A cacophony of barking dogs in the parking lot of Cold Spot Feeds, the hottest dog mushing hangout in Fairbanks, Alaska, is not unusual.

Neither is having fluffy white stuff falling through the air onto the ground.But it’s not something you typically see on the last Saturday in May.That was the scene on May 31; however, as the fur flew while Saint Bernards and malamutes from the Interior Freight Dog Association blew their winter coats practicing for Fairbanks’ first-ever summer season of weight pulling.

The IFDA built a wheeled cart that will make weight pulling a year-round sport in Fairbanks and the event at Cold Spot Feeds marked the first opportunity for the club to practice before competing in the summer’s first competition, the River Daze celebration in Nenana, Alaska on the first weekend in June.

Carts have been used for training, but not in competition, according to IFDA board member Dennis Preuett. After Nenana, the next scheduled competition is at the Tanana Valley State Fair in August.“Hopefully we’re going to add a Halloween pull where all the handlers and all the dogs have to dress up,” Preuett said.

“Depending on if we get the snow, it’ll either be with our ice-sled or with the wheeled cart. Now we’re set up with both.”The non-profit club had been inactive for a few years when the Preuett family’s Subzero Saints Kennel of Fairbanks started looking for a way to work their Saint Bernards. Through research, they discovered the inactive club and with the help of long-time Interior pullers like Ray Fox of Nenana and Dan Bates and Larry Miller of Fairbanks, they established a board and started holding competitions again in 2007.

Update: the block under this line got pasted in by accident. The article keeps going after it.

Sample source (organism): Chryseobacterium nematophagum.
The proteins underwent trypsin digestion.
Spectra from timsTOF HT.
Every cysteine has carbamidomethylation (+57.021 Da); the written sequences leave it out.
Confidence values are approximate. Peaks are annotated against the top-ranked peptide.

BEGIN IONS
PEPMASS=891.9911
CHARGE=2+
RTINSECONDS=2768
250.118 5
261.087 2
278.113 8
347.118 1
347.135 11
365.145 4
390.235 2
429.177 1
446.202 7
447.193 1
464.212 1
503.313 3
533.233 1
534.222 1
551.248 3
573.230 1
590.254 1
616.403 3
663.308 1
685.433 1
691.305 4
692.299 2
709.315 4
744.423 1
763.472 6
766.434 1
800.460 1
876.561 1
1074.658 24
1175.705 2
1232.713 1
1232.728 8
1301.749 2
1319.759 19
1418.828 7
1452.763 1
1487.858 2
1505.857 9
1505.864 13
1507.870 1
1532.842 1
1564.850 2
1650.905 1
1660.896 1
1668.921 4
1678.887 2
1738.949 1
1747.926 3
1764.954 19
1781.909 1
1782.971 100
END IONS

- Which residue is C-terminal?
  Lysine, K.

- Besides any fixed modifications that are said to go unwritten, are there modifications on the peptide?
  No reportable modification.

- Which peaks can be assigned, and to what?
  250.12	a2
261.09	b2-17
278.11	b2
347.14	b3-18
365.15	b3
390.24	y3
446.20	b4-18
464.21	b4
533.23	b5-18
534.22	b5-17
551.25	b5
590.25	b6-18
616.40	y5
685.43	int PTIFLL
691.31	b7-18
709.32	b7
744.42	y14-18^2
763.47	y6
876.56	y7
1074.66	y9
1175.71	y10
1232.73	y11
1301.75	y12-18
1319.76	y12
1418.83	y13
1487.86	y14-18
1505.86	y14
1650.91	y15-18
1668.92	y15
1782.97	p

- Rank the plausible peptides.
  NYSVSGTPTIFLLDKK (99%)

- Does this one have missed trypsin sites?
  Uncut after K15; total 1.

Despite Saturday’s practice being dominated by larger breeds such as Newfoundlands, Saint Bernards and Alaskan malamutes, all breeds are welcome to compete.Musher Michael Wagner, who last summer relocated his Running Wild Kennel from Pennsylvania to Fairbanks aspiring to run the Iditarod, finds the weight pulls a good recreational diversion for his family to fill in the off season.“We got a couple of bigger dogs that just can’t keep up,” Wagner explained.

“Since we have them, and they are part of the family, why not do this too.”After missing out on races at the beginning of the winter because of lack of snow and facing other logistical problems, the rookie musher is looking forward to a little competition this summer. He arrived at the practice with an eager young puppy Klondike and Dakota, a veteran of winter pulls.

Both are fine looking sled dogs but appear extremely small next to the Newfoundlands of Ray Fox or the malamutes of Marie and Dave Kerner.Competition is for dogs 1-year-old and older. It is broken down into four weight classes:

• Ultra Light: 25 to 60 pounds• Light Weight: 60 to 90 pounds

• Middle Weight: 90 to 125 pounds

• Heavy Weight: 125 pounds and over

Only voice and hand commands by the handler are allowed. The dog must pull the weighted cart or sled 25 feet in 60 seconds. The fastest time determines the winner if two dogs pull the same weight.

Go to for more information on the organization and a schedule of competitions. Sam Harrel is a photojournalist and musher’s spouse living in Fairbanks. He can be reached at